The tropical storm that's churning toward Florida and could move up the East Coast 'has a mind of its own'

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Tropical Storm Hermine takes shape

As tropical storm Hermine — upgraded from a tropical depression Wednesday afternoon — takes aim at Florida's western Big Bend this week, a number of questions remain open.

Here's what we do know:

  • Hermine seems very likely to make landfall late Thursday night.
  • Floridians, who haven't seen a hurricane make landfall since 2005, should prepare for a significant storm surge.
  • A NOAA hurricane watch is in effect for parts of Florida and Georgia, and a warning is in effect throughout the Big Bend. There's a real risk of the storm gaining strength in the next 36 hours, possibly to hurricane levels.
  • After moving through Florida, Hermine is expected to cause some trouble in the Carolinas and across the East Coast – but the details remain uncertain.

The cone in this map offers some idea of where Hermine might travel over the course of the next several days. But it doesn't offer a full picture of how uncertain things are right now.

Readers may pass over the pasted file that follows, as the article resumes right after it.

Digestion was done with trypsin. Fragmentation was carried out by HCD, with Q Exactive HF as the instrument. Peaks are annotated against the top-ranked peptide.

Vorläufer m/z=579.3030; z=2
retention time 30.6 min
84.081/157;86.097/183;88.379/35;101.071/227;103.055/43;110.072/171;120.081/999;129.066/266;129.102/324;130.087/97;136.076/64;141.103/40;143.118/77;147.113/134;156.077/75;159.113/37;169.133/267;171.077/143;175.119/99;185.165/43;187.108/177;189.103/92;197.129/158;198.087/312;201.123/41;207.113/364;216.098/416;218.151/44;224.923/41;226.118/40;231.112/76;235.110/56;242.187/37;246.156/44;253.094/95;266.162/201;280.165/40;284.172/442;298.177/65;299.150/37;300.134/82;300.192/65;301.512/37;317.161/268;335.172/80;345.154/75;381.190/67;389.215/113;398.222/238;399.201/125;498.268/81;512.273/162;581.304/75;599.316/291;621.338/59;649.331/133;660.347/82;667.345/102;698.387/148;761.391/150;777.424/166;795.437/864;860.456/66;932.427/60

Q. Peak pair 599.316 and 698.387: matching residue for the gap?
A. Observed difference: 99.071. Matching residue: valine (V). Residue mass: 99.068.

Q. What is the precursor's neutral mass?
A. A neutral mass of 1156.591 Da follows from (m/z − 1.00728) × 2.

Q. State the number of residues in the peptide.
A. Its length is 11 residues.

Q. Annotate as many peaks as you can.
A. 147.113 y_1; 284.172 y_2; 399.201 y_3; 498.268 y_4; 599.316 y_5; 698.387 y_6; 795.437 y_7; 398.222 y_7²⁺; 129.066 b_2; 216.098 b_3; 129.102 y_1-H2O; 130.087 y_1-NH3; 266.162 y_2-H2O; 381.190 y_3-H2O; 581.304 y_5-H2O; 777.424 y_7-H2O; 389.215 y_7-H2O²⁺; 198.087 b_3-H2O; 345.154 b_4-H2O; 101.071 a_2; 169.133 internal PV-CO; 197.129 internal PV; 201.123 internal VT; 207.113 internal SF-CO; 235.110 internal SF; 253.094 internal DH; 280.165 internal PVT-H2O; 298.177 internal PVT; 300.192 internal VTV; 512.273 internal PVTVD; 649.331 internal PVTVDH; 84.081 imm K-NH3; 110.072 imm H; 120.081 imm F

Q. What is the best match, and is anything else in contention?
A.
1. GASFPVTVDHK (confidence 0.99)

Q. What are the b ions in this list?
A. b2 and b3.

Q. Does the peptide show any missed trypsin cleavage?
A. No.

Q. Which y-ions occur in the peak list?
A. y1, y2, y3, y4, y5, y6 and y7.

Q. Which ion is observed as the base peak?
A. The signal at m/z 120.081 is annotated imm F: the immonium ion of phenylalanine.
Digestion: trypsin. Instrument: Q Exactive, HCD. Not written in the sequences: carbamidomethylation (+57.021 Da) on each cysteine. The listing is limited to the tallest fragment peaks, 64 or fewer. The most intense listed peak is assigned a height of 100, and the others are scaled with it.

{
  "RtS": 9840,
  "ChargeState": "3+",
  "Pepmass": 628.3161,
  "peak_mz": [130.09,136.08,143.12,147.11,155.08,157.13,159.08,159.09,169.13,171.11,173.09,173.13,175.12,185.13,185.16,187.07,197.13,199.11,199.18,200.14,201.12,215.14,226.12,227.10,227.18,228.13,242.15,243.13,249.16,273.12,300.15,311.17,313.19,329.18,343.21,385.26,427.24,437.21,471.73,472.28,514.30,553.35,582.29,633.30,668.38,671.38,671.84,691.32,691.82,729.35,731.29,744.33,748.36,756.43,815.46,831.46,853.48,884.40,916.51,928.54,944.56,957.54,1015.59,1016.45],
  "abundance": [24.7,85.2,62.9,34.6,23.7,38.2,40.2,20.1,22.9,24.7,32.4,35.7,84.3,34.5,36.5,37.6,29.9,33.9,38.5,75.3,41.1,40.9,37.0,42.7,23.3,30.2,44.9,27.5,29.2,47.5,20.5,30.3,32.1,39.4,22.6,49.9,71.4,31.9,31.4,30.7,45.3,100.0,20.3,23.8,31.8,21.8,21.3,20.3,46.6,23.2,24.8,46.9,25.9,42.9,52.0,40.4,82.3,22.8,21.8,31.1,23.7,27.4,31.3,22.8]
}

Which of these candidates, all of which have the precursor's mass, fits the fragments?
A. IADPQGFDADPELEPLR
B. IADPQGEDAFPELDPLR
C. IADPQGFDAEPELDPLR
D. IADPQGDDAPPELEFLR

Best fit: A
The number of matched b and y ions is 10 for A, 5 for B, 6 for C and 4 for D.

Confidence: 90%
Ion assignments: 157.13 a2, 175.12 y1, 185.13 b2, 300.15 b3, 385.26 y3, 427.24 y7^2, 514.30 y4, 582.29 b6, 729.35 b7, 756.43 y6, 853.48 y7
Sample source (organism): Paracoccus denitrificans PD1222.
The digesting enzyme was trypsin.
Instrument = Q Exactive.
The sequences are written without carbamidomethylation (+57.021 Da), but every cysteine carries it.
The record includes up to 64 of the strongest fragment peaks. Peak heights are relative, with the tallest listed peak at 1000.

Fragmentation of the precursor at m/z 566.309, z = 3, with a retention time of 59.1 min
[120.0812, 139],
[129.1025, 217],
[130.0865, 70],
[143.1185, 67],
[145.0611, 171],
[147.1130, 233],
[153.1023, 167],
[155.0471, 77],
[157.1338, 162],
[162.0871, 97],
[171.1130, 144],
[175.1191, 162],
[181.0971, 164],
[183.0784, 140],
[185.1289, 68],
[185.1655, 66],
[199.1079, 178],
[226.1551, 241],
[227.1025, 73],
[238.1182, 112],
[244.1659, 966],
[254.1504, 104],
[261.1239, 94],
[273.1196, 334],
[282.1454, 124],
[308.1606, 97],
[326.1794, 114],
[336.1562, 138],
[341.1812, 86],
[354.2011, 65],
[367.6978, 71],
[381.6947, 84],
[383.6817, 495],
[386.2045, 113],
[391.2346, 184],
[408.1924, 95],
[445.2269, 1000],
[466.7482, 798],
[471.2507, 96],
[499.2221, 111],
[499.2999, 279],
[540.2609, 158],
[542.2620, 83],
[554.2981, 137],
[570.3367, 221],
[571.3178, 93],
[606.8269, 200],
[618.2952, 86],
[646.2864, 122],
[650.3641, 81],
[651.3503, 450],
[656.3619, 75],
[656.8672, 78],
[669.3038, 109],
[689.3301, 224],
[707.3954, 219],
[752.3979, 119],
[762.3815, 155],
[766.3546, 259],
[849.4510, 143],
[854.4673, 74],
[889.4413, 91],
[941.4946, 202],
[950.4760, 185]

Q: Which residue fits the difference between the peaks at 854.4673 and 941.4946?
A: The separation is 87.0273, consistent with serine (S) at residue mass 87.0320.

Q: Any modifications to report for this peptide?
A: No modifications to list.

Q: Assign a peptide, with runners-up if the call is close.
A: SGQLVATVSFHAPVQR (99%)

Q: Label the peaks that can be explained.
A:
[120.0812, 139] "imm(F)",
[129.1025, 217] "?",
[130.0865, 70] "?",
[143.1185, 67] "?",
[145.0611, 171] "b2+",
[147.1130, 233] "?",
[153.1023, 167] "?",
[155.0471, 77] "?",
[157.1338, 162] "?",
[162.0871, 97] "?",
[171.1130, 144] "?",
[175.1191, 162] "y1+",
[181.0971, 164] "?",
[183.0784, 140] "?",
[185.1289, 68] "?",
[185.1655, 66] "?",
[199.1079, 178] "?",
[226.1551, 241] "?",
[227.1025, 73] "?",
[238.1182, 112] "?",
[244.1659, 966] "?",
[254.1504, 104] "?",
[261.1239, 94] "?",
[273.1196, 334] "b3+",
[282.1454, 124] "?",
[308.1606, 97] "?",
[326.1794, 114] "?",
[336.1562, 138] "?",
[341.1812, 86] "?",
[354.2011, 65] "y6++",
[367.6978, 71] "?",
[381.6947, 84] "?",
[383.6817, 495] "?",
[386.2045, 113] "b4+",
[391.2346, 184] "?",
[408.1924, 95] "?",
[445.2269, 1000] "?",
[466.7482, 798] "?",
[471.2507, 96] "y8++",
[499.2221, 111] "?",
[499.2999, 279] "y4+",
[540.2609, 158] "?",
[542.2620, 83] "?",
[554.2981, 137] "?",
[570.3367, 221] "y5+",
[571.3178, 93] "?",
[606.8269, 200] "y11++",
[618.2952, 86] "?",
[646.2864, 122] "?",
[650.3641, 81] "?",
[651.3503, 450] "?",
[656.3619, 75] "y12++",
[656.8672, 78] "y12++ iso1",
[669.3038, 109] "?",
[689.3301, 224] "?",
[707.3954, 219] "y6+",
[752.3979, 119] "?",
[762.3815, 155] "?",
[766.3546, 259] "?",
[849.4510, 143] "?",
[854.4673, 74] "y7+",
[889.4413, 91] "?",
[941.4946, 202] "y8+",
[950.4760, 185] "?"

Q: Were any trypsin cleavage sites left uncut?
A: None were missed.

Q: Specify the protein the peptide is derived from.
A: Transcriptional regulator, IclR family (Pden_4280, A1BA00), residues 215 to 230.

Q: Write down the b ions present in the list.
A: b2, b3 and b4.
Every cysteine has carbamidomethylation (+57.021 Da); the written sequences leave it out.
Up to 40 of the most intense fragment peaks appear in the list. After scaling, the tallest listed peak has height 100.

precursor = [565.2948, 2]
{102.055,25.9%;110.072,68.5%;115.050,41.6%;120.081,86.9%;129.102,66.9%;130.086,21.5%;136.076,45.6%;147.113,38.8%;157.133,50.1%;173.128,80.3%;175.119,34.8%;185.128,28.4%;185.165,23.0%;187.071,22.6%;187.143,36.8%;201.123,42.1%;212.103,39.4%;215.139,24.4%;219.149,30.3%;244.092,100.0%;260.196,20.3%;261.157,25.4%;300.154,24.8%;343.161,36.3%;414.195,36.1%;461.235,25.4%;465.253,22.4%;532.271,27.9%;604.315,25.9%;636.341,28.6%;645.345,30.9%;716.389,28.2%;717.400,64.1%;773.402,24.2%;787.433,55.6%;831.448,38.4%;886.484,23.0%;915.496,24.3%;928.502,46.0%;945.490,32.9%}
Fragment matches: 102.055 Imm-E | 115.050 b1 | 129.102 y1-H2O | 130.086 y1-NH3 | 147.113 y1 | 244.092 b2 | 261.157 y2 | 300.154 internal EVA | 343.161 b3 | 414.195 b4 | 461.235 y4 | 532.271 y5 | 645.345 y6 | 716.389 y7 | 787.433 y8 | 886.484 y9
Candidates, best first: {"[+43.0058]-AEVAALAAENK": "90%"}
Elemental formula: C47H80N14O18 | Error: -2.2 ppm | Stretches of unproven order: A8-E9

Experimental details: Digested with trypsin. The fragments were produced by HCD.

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Just look at how far west it's moved since the last map released just a few hours earlier:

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Part of what's going on here is that the major hurricane-tracking weather models are in sharp disagreement with one another right now.

First, here's what the storm looks like as this article's being written Wednesday:

One model, run before Hermine grew into a tropical storm, predicts that the storm will sit off the East Coast for a long while, inscribe a little loop-de-loop in the Atlantic Ocean, then return to dump even more water on the East Coast.

Another suggests the storm will move up the coast of the Carolinas then crash into New York.

And more recent predictions shift the whole system over land, something that could lead to severe weather up and down most of the East Coast, but would likely spare waterfront areas a major storm surge:

Here's what's going on here.

Hurricanes and tropical storms are notoriously difficult to predict. Unlike broad patterns of warmth and cooling in the atmosphere, tropical storms can shift, shrink, or grow because of tiny events that models aren't very good at understanding.

NOAA Hurricane Specialist James Franklin told Business Insider that beyond three days out, hurricane models live in a kind of "fantasy land."

It's normal for models to look a bit chaotic that far in the future.